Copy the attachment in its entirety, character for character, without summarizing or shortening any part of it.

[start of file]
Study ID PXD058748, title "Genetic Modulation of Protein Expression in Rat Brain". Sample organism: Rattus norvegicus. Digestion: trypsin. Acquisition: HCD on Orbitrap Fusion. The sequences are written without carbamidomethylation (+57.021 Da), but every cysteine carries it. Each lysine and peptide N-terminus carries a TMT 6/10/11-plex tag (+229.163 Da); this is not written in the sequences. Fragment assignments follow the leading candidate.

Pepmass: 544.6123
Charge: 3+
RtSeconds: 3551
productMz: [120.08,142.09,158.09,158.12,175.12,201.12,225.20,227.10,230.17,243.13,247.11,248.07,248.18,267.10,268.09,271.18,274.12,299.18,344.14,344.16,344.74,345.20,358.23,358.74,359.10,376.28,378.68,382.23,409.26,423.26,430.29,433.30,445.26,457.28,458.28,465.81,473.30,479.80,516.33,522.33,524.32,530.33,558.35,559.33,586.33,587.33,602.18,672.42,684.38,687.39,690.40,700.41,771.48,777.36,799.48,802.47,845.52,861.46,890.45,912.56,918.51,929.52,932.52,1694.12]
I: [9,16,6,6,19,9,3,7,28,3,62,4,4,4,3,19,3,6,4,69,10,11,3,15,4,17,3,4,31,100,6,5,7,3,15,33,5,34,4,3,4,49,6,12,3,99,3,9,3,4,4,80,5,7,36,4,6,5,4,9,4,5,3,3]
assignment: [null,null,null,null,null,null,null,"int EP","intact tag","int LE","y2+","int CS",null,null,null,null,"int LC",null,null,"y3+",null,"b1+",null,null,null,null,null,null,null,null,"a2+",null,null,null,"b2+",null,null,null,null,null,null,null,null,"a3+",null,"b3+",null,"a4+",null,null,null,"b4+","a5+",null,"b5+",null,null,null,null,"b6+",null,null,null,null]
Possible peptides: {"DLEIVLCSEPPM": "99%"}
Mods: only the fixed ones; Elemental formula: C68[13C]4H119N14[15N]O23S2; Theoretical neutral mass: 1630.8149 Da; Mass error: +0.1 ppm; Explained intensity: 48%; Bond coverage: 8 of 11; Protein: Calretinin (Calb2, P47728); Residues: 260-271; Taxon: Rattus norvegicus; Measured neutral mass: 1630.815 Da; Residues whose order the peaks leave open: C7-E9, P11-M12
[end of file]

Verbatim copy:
Study ID PXD058748, title "Genetic Modulation of Protein Expression in Rat Brain". Sample organism: Rattus norvegicus. Digestion: trypsin. Acquisition: HCD on Orbitrap Fusion. The sequences are written without carbamidomethylation (+57.021 Da), but every cysteine carries it. Each lysine and peptide N-terminus carries a TMT 6/10/11-plex tag (+229.163 Da); this is not written in the sequences. Fragment assignments follow the leading candidate.

Pepmass: 544.6123
Charge: 3+
RtSeconds: 3551
productMz: [120.08,142.09,158.09,158.12,175.12,201.12,225.20,227.10,230.17,243.13,247.11,248.07,248.18,267.10,268.09,271.18,274.12,299.18,344.14,344.16,344.74,345.20,358.23,358.74,359.10,376.28,378.68,382.23,409.26,423.26,430.29,433.30,445.26,457.28,458.28,465.81,473.30,479.80,516.33,522.33,524.32,530.33,558.35,559.33,586.33,587.33,602.18,672.42,684.38,687.39,690.40,700.41,771.48,777.36,799.48,802.47,845.52,861.46,890.45,912.56,918.51,929.52,932.52,1694.12]
I: [9,16,6,6,19,9,3,7,28,3,62,4,4,4,3,19,3,6,4,69,10,11,3,15,4,17,3,4,31,100,6,5,7,3,15,33,5,34,4,3,4,49,6,12,3,99,3,9,3,4,4,80,5,7,36,4,6,5,4,9,4,5,3,3]
assignment: [null,null,null,null,null,null,null,"int EP","intact tag","int LE","y2+","int CS",null,null,null,null,"int LC",null,null,"y3+",null,"b1+",null,null,null,null,null,null,null,null,"a2+",null,null,null,"b2+",null,null,null,null,null,null,null,null,"a3+",null,"b3+",null,"a4+",null,null,null,"b4+","a5+",null,"b5+",null,null,null,null,"b6+",null,null,null,null]
Possible peptides: {"DLEIVLCSEPPM": "99%"}
Mods: only the fixed ones; Elemental formula: C68[13C]4H119N14[15N]O23S2; Theoretical neutral mass: 1630.8149 Da; Mass error: +0.1 ppm; Explained intensity: 48%; Bond coverage: 8 of 11; Protein: Calretinin (Calb2, P47728); Residues: 260-271; Taxon: Rattus norvegicus; Measured neutral mass: 1630.815 Da; Residues whose order the peaks leave open: C7-E9, P11-M12